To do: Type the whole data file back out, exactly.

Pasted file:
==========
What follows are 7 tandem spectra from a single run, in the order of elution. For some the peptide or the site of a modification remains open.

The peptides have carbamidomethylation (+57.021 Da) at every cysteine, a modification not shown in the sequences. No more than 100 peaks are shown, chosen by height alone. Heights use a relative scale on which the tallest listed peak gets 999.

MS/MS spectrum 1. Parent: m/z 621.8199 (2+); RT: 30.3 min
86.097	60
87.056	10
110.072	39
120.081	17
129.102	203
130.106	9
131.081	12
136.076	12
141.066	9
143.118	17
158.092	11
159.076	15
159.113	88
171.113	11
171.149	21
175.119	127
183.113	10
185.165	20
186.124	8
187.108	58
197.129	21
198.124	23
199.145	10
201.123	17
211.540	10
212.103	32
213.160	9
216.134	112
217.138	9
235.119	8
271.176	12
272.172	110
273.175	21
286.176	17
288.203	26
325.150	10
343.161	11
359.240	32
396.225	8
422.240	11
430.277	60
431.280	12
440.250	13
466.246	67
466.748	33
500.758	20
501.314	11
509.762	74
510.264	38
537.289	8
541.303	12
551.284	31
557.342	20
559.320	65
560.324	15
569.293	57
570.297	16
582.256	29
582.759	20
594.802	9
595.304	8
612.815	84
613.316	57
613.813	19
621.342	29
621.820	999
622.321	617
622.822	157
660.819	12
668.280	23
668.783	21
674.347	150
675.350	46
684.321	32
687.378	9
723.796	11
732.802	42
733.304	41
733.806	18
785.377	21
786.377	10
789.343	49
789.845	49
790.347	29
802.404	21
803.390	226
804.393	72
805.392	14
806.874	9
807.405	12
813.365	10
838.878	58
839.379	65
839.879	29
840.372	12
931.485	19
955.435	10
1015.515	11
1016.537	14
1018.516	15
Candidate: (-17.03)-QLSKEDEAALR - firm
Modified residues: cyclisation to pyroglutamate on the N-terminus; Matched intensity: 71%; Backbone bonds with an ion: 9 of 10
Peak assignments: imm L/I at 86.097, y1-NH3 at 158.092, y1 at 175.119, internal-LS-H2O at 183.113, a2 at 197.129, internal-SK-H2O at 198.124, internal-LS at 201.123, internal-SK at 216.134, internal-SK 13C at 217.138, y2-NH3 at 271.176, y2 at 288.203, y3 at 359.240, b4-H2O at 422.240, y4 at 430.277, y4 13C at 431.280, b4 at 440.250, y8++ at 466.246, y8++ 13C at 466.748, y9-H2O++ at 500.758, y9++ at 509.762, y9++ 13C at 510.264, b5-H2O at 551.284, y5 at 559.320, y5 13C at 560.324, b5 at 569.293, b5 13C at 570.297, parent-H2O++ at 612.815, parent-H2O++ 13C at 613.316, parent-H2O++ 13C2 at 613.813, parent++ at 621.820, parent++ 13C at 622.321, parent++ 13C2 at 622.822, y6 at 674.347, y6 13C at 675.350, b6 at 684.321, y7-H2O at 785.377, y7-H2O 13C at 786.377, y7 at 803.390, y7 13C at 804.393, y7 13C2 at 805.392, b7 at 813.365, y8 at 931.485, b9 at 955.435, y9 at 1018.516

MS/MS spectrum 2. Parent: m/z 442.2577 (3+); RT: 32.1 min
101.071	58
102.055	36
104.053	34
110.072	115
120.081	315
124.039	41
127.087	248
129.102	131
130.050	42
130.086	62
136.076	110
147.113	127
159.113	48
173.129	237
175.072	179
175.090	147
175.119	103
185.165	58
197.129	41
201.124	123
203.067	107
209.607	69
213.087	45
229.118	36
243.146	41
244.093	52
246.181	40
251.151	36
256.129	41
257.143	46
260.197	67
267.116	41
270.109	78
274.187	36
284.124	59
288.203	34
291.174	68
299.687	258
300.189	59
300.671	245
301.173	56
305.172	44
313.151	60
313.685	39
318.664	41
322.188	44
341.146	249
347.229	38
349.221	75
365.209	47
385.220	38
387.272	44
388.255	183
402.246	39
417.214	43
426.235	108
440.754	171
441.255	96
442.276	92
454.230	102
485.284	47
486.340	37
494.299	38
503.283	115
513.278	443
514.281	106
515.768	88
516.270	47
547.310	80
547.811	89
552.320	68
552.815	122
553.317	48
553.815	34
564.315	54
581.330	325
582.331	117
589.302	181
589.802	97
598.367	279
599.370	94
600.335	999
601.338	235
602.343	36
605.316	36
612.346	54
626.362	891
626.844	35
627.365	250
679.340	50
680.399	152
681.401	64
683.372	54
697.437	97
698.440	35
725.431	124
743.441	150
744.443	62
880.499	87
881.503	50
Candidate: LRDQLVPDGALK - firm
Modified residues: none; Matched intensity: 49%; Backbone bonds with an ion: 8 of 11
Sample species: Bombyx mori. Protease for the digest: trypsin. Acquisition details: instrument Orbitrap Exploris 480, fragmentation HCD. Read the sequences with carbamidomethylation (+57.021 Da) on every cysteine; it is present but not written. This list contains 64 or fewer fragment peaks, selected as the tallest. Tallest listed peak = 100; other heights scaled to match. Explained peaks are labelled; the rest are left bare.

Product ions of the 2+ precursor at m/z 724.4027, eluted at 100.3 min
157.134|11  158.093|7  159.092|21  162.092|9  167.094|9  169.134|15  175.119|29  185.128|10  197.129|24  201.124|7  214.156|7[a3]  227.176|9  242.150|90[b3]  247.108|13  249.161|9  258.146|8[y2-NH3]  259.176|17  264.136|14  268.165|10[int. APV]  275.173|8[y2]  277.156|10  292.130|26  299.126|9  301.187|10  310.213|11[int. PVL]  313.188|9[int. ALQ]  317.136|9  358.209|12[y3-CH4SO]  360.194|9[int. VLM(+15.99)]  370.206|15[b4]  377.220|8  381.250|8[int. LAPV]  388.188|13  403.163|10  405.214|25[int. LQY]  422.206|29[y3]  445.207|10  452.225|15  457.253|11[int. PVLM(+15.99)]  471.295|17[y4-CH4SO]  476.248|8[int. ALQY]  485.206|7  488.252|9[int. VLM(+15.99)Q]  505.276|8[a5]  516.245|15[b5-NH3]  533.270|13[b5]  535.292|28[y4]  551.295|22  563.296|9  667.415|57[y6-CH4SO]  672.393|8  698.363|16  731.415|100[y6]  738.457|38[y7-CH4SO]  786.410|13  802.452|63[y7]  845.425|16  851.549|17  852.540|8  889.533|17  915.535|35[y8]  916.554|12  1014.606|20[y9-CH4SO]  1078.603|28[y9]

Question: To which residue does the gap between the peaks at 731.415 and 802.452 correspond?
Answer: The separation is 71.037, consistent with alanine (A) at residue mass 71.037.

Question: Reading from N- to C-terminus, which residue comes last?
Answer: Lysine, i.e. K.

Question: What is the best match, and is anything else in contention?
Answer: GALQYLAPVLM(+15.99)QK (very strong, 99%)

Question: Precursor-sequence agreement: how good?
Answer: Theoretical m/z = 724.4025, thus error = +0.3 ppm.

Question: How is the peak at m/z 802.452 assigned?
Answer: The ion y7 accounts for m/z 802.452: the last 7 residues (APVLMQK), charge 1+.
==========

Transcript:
What follows are 7 tandem spectra from a single run, in the order of elution. For some the peptide or the site of a modification remains open.

The peptides have carbamidomethylation (+57.021 Da) at every cysteine, a modification not shown in the sequences. No more than 100 peaks are shown, chosen by height alone. Heights use a relative scale on which the tallest listed peak gets 999.

MS/MS spectrum 1. Parent: m/z 621.8199 (2+); RT: 30.3 min
86.097	60
87.056	10
110.072	39
120.081	17
129.102	203
130.106	9
131.081	12
136.076	12
141.066	9
143.118	17
158.092	11
159.076	15
159.113	88
171.113	11
171.149	21
175.119	127
183.113	10
185.165	20
186.124	8
187.108	58
197.129	21
198.124	23
199.145	10
201.123	17
211.540	10
212.103	32
213.160	9
216.134	112
217.138	9
235.119	8
271.176	12
272.172	110
273.175	21
286.176	17
288.203	26
325.150	10
343.161	11
359.240	32
396.225	8
422.240	11
430.277	60
431.280	12
440.250	13
466.246	67
466.748	33
500.758	20
501.314	11
509.762	74
510.264	38
537.289	8
541.303	12
551.284	31
557.342	20
559.320	65
560.324	15
569.293	57
570.297	16
582.256	29
582.759	20
594.802	9
595.304	8
612.815	84
613.316	57
613.813	19
621.342	29
621.820	999
622.321	617
622.822	157
660.819	12
668.280	23
668.783	21
674.347	150
675.350	46
684.321	32
687.378	9
723.796	11
732.802	42
733.304	41
733.806	18
785.377	21
786.377	10
789.343	49
789.845	49
790.347	29
802.404	21
803.390	226
804.393	72
805.392	14
806.874	9
807.405	12
813.365	10
838.878	58
839.379	65
839.879	29
840.372	12
931.485	19
955.435	10
1015.515	11
1016.537	14
1018.516	15
Candidate: (-17.03)-QLSKEDEAALR - firm
Modified residues: cyclisation to pyroglutamate on the N-terminus; Matched intensity: 71%; Backbone bonds with an ion: 9 of 10
Peak assignments: imm L/I at 86.097, y1-NH3 at 158.092, y1 at 175.119, internal-LS-H2O at 183.113, a2 at 197.129, internal-SK-H2O at 198.124, internal-LS at 201.123, internal-SK at 216.134, internal-SK 13C at 217.138, y2-NH3 at 271.176, y2 at 288.203, y3 at 359.240, b4-H2O at 422.240, y4 at 430.277, y4 13C at 431.280, b4 at 440.250, y8++ at 466.246, y8++ 13C at 466.748, y9-H2O++ at 500.758, y9++ at 509.762, y9++ 13C at 510.264, b5-H2O at 551.284, y5 at 559.320, y5 13C at 560.324, b5 at 569.293, b5 13C at 570.297, parent-H2O++ at 612.815, parent-H2O++ 13C at 613.316, parent-H2O++ 13C2 at 613.813, parent++ at 621.820, parent++ 13C at 622.321, parent++ 13C2 at 622.822, y6 at 674.347, y6 13C at 675.350, b6 at 684.321, y7-H2O at 785.377, y7-H2O 13C at 786.377, y7 at 803.390, y7 13C at 804.393, y7 13C2 at 805.392, b7 at 813.365, y8 at 931.485, b9 at 955.435, y9 at 1018.516

MS/MS spectrum 2. Parent: m/z 442.2577 (3+); RT: 32.1 min
101.071	58
102.055	36
104.053	34
110.072	115
120.081	315
124.039	41
127.087	248
129.102	131
130.050	42
130.086	62
136.076	110
147.113	127
159.113	48
173.129	237
175.072	179
175.090	147
175.119	103
185.165	58
197.129	41
201.124	123
203.067	107
209.607	69
213.087	45
229.118	36
243.146	41
244.093	52
246.181	40
251.151	36
256.129	41
257.143	46
260.197	67
267.116	41
270.109	78
274.187	36
284.124	59
288.203	34
291.174	68
299.687	258
300.189	59
300.671	245
301.173	56
305.172	44
313.151	60
313.685	39
318.664	41
322.188	44
341.146	249
347.229	38
349.221	75
365.209	47
385.220	38
387.272	44
388.255	183
402.246	39
417.214	43
426.235	108
440.754	171
441.255	96
442.276	92
454.230	102
485.284	47
486.340	37
494.299	38
503.283	115
513.278	443
514.281	106
515.768	88
516.270	47
547.310	80
547.811	89
552.320	68
552.815	122
553.317	48
553.815	34
564.315	54
581.330	325
582.331	117
589.302	181
589.802	97
598.367	279
599.370	94
600.335	999
601.338	235
602.343	36
605.316	36
612.346	54
626.362	891
626.844	35
627.365	250
679.340	50
680.399	152
681.401	64
683.372	54
697.437	97
698.440	35
725.431	124
743.441	150
744.443	62
880.499	87
881.503	50
Candidate: LRDQLVPDGALK - firm
Modified residues: none; Matched intensity: 49%; Backbone bonds with an ion: 8 of 11
Sample species: Bombyx mori. Protease for the digest: trypsin. Acquisition details: instrument Orbitrap Exploris 480, fragmentation HCD. Read the sequences with carbamidomethylation (+57.021 Da) on every cysteine; it is present but not written. This list contains 64 or fewer fragment peaks, selected as the tallest. Tallest listed peak = 100; other heights scaled to match. Explained peaks are labelled; the rest are left bare.

Product ions of the 2+ precursor at m/z 724.4027, eluted at 100.3 min
157.134|11  158.093|7  159.092|21  162.092|9  167.094|9  169.134|15  175.119|29  185.128|10  197.129|24  201.124|7  214.156|7[a3]  227.176|9  242.150|90[b3]  247.108|13  249.161|9  258.146|8[y2-NH3]  259.176|17  264.136|14  268.165|10[int. APV]  275.173|8[y2]  277.156|10  292.130|26  299.126|9  301.187|10  310.213|11[int. PVL]  313.188|9[int. ALQ]  317.136|9  358.209|12[y3-CH4SO]  360.194|9[int. VLM(+15.99)]  370.206|15[b4]  377.220|8  381.250|8[int. LAPV]  388.188|13  403.163|10  405.214|25[int. LQY]  422.206|29[y3]  445.207|10  452.225|15  457.253|11[int. PVLM(+15.99)]  471.295|17[y4-CH4SO]  476.248|8[int. ALQY]  485.206|7  488.252|9[int. VLM(+15.99)Q]  505.276|8[a5]  516.245|15[b5-NH3]  533.270|13[b5]  535.292|28[y4]  551.295|22  563.296|9  667.415|57[y6-CH4SO]  672.393|8  698.363|16  731.415|100[y6]  738.457|38[y7-CH4SO]  786.410|13  802.452|63[y7]  845.425|16  851.549|17  852.540|8  889.533|17  915.535|35[y8]  916.554|12  1014.606|20[y9-CH4SO]  1078.603|28[y9]

Question: To which residue does the gap between the peaks at 731.415 and 802.452 correspond?
Answer: The separation is 71.037, consistent with alanine (A) at residue mass 71.037.

Question: Reading from N- to C-terminus, which residue comes last?
Answer: Lysine, i.e. K.

Question: What is the best match, and is anything else in contention?
Answer: GALQYLAPVLM(+15.99)QK (very strong, 99%)

Question: Precursor-sequence agreement: how good?
Answer: Theoretical m/z = 724.4025, thus error = +0.3 ppm.

Question: How is the peak at m/z 802.452 assigned?
Answer: The ion y7 accounts for m/z 802.452: the last 7 residues (APVLMQK), charge 1+.